Why a successful independent lab company would sell out to a large lab company after having annual growth rates of 10% to 20% in recent years is a cautionary tale for all clinical laboratories. Sources told The Dark Report that the lab lost approximately $1 million in profit in its long-term care division this year due to changes Congress and the federal Department of Health and Human Services (HHS) made to Medicare Part B clinical laboratory fees under the Protecting Access to Medicare Act (PAMA).

PAMA Fee Cuts a Factor

Under PAMA, HHS cut what it pays labs for clinical lab testing by 10% from what it paid for those same tests in 2016. Further, BBPL anticipated similar reductions from Medicare lab price cuts in 2019, given the lack of interest at the federal legislative level to address the flawed implementation of PAMA data collection and pricing analysis.

In addition to the financial impact of PAMA to its LTC division, BBPL saw several larger commercial payers seek similar reimbursement reductions as often happens when private health insurers tie their reimbursement to Medicare reimbursement schedules. The state of Missouri further sought a 30% reduction in Medicaid lab reimbursement without input from the laboratory community.

The Dark Report has been told that one factor in the decision to sell to Quest was that Quest was interested in bolstering its pathology resources in this region. One source said she believed that Boyce and Bynum Pathology will be the exclusive providers for Quest in the Missouri area and in the surrounding states.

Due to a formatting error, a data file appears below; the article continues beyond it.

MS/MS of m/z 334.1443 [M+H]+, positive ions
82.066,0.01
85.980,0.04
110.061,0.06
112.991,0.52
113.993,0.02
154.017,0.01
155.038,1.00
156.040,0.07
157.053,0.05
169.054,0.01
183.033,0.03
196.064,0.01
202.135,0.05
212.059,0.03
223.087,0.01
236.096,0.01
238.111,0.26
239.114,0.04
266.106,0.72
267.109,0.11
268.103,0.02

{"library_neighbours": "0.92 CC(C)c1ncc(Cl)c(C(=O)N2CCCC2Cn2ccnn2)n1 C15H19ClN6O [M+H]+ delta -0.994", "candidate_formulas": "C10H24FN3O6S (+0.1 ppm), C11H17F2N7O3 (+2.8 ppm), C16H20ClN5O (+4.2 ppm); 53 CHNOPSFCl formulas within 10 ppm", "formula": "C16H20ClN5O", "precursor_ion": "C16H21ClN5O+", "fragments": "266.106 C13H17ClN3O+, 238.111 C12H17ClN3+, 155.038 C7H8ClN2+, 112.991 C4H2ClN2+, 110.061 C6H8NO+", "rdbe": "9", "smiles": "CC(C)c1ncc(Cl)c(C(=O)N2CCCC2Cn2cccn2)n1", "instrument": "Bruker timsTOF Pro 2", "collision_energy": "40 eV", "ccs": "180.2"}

She added that Quest’s AmeriPath pathology group in Greater Kansas City recently “imploded.” The Dark Report has not yet verified that statement.

UnitedHealth Contract

Also mentioned was the opportunity that Quest may have because it is again a network provider for UnitedHealthcare.

“In Missouri, the fact that Quest will be in-network with UnitedHealthcare could benefit BBPL’s clinical lab business directly, especially if Quest takes business away from LabCorp,” sources said. “If Quest scoops up much of the UnitedHealthcare business that has been going to Laboratory Corporation of America, the pathologists at Boyce and Bynum Pathology Professional Services (BBPPL) would get a substantial increase in tissue volume.

“Plus, in Missouri, Quest has 45 sales people where BBPL has a limited sales force. Quest will be able to saturate the market a bit better than BBPL has done simply because Quest has a much larger sales force,” sources added. For all these reasons, the pathologist-owners of BBPL decided to focus their efforts on professional services, which means that in some ways they are returning to their roots, sources concluded.

Clinical Trials Business

“In addition, BBPPL has built a relatively strong clinical trials book of business that it can continue to use to boost its revenue,” said one source.

“And now the pathologists at BBPPL will no longer need to worry about all the day-to-day problems associated with running a clinical laboratory in these challenging times.”